No matter what you drive--sports car, family sedan, pick-up, or mini-van, when you go in for repairs or service, you want the job done right. The following advice should take much of the guesswork out of finding a good repair establishment.
Don't just drop your vehicle off at the nearest establishment and hope for the best. That's not choosing a shop, that's merely gambling.
Read your owner's manual to become familiar with your vehicle and follow the manufacturer's suggested service schedule.
Start shopping for a repair facility before you need one; you can make better decisions when you are not rushed or in a panic.
Ask friends and associates for their recommendations. Even in this high-tech era, old-fashioned word-of-mouth reputation is still valuable.
Check with your local consumer organization regarding the reputation of the shop in question.
If possible, arrange for alternate transportation in advance so you will not feel forced to choose a facility solely on the basis of location.
Once you choose a repair shop, start off with a minor job; if you are pleased, trust them with more complicated repairs later
Look for a neat, well-organized facility, with vehicles in the parking lot equal in value to your own and modern equipment in the service bays.
Professionally run establishments will have a courteous, helpful staff. The service writer should be willing to answer all of your questions.
Feel free to ask for the names of a few customers. Call them.
All policies (labor rates, guarantees, methods of payment, etc.) should be posted and/or explained to your satisfaction.
Ask if the shop customarily handles your vehicle make and model. Some facilities specialize.
Ask if the shop usually does your type of repair, especially if you need major work.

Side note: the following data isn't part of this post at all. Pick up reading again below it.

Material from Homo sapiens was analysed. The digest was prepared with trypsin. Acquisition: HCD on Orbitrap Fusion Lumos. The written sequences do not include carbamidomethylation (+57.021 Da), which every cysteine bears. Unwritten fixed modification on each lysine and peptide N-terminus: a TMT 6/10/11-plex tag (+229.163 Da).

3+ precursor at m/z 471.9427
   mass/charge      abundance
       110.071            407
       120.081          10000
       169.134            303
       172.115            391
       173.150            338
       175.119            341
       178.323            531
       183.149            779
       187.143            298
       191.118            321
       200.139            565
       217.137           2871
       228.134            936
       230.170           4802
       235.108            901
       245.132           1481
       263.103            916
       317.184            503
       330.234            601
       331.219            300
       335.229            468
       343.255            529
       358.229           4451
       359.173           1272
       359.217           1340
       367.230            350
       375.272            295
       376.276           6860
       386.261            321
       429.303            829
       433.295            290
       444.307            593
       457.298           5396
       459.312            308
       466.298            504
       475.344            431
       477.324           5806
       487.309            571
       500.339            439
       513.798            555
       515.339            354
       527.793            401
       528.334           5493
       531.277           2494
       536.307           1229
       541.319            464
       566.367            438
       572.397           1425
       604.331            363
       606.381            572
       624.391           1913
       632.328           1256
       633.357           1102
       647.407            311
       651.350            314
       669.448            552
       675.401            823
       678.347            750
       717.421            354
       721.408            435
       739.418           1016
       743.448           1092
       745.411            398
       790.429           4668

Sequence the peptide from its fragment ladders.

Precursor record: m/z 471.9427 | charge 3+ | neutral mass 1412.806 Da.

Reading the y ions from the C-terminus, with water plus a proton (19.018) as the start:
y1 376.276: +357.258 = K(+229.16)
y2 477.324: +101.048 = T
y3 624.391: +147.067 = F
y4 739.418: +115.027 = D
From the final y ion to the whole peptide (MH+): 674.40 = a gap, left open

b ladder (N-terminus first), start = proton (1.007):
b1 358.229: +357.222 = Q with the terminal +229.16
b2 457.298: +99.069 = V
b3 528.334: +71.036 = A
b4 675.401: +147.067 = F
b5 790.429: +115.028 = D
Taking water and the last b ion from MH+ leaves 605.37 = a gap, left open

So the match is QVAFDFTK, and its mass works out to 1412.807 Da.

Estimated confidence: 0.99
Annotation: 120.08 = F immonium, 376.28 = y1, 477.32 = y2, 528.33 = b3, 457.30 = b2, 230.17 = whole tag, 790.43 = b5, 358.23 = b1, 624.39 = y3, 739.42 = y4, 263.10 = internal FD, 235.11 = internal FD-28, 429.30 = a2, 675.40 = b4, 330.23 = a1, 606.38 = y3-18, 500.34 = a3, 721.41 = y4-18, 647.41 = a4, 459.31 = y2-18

Look for signs of professionalism in the customer service area: civic and community service awards, membership in the Better Business Bureau, AAA-Approved Auto Repair status, customer service awards.
The backbone of any shop is the competence of the technicians.
Keep good records; keep all paperwork.
Reward good service with repeat business. It is mutually beneficial to you and the shop owner to establish a relationship.
If the service was not all you expected, don't rush to another shop. Discuss the problem with the service manager or owner. Give the business a chance to resolve the problem. Reputable shops value customer feedback and will make a sincere effort to keep your business.
Perhaps years ago, a shade-tree mechanic whose only credentials were a tool box and busted knuckles was enough. But today's quality-conscious consumers demand more.
The independent, non-profit National Institute for Automotive Service Excellence (ASE) conducts the only industry-wide, national certification program for automotive technicians.
Consumers benefit from ASE's certification program since it takes much of the guesswork out of finding a competent technicians.
ASE certifies the competency of individual technicians through a series of standardized specialty exams (brakes, transmissions, engine repair, etc.)
We employ technicians certified by the National institute for AUTOMOTIVE SERVICE EXCELLENCE. Let us show you their credentials
Certified technicians are issued pocket credentials listing their area(s) of expertise and usually wear blue and white ASE shoulder insignia, while employers often post the ASE sign on the premises. There are over a quarter million ASE technicians at work in every type of repair facility.
The secret for getting oil for your car either absolutely free, or at pennies per gallon, is to realize that OIL DOES NOT WEAR OUT, IT JUST GETS DIRTY! If you remove the dirt and other particles from the oil it will be like new.
Car care is definitely a win-win situation.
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FREEBIE: I extended my trailer tongue by three feet using the next size up square steel tubing. This allows me to keep my feet dry during launching and also allows me to use shallow ramps better.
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